C. M. Lucas: Mist and Whispers


Four handwritten tales about love, magic, and mythical creatures have become the biggest phenomenon this world has ever seen, creating hysteria among millions of readers across the globe. With the author using an anonymous pen-name, everyone is asking: Who is the Weaver?

In the West-English town of Little Wolf Green, Scott’s bookshop is about to close down. Convinced the bookshop holds the key to her mother’s identity, sixteen year old Anya Piddling vows to save Scott’s, whatever the cost. That’s when she discovers the Weaver’s riddle. Combined with the Weaver’s original four books, the riddle promises to lead Anya to a reward that could pull Scott’s out of the fire, if only she can decipher the clues. But her quest becomes tangled with another when she finds herself in a land where darkness is eternal, the women are missing, and the men are awaiting her arrival for their salvation.

When Iain, the owner of Scott’s bookshop sadly passes away, Anya vows to do whatever she can to keep the place running out of fear that his son will sell the store to their local competitor. James George, owner of Chronicle’s, has seen huge success since he found the books written by the Weave causing Scott’s bookshop to lose a lot of its custom. Anya believes that there could be more to the Weaver and, in a desperate attempt to save the bookshop, journeys to the location where George found the books in the hope that she can uncover something that will save the shop. Little does she, and her friends, know that they will be sent on an adventure, following a riddle written by the Weaver himself that suggests that there are more books to be found.

Mist and Whispers is a book that I had exceedingly high expectations for; dubbed to be perfect for fans of Cornelia Funke’s Inkheart trilogy, I was immediately hooked. However, though there were definitely elements similar to the Inkheart trilogy, I didn’t find myself as interested in this book as I was expecting.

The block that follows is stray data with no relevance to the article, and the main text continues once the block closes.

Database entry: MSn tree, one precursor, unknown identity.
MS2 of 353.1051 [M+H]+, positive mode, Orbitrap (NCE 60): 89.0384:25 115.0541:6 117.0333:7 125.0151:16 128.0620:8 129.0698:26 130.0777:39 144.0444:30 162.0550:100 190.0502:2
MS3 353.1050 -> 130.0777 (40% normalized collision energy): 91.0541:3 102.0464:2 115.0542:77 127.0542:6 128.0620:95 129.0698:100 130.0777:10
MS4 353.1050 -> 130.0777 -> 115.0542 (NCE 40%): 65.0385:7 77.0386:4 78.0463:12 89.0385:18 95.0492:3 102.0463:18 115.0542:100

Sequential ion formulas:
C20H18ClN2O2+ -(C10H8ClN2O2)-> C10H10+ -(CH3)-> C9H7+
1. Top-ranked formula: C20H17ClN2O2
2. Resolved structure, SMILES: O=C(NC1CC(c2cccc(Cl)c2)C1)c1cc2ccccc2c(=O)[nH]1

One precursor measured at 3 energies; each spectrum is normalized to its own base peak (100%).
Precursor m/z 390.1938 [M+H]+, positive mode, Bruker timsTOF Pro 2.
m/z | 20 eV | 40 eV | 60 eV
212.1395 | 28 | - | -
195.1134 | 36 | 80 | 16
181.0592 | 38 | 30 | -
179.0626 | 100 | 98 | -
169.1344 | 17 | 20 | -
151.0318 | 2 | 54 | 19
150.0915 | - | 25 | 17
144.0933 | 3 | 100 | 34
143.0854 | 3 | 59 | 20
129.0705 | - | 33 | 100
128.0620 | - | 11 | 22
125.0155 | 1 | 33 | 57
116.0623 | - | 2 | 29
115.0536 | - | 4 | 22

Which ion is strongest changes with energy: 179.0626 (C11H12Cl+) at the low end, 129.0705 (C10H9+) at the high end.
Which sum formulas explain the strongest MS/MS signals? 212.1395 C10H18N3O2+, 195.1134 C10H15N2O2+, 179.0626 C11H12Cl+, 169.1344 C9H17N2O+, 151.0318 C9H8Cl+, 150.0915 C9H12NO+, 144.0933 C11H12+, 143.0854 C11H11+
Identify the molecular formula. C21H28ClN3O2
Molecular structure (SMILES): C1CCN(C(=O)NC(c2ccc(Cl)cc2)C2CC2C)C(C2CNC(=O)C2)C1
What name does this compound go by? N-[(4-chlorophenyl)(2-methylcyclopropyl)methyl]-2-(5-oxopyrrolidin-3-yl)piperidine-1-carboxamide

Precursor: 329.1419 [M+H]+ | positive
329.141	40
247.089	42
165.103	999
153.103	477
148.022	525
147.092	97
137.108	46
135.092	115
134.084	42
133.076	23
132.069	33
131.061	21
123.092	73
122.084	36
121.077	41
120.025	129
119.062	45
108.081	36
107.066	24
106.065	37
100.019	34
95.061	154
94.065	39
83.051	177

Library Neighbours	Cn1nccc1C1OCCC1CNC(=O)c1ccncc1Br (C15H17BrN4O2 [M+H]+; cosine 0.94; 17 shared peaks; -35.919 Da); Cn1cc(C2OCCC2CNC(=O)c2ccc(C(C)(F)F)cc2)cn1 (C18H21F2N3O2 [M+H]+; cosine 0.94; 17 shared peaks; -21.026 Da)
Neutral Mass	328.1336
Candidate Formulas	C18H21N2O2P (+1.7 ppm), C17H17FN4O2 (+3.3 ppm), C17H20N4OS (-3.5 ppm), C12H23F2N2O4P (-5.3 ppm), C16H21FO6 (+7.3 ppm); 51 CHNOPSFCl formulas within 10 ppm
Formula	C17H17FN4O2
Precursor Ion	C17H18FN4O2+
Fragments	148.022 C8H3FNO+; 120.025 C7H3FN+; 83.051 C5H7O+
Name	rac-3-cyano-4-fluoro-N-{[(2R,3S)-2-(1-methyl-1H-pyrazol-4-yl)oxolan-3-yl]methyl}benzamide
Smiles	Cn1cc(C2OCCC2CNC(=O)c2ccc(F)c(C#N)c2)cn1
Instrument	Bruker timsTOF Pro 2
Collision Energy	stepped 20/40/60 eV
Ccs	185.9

One thing that made it hard for me to truly immerse myself within the novel was the phrasings and sentence structures. Though this may be a case of poor editing, I frequently found myself having to re-read extracts or sentences as the way in which they were worded made it hard for me to read at a steady pace. It made the narrative disjointed and jolted me out of my reading flow. Yes, this could just be a tiny mistake that was overlooked but, it happened so frequently that it was hard to overlook. Alongside this, due to having to re-read sentences, I found myself becoming more focused on figuring out the meaning thus forgetting what I had just read. I did sometimes find my mind drifting away from the narrative at times.

Though it had its issues, I did enjoy the concept of the novel and the characters it provided. Each character brought something different to the narrative: Anya was determined and full of gusto, willing to fight and jump in to save those she had only just met, Michael was more childish and stubborn, refusing to get to grips with the change in relationship he now has with Anya and unable to accept how she feels towards other people, Tim was the intelligent one, shining a light on many of the riddles answers and providing a lot of common sense, whilst Steph was ditsy yet surprisingly smart underneath, jumping in every so often with a thought that was on a tangent to the rest of the characters. They were a ragtag group of friends who had been pushed together but I enjoyed their interactions and how they all adapted and grew within themselves as the journey progressed.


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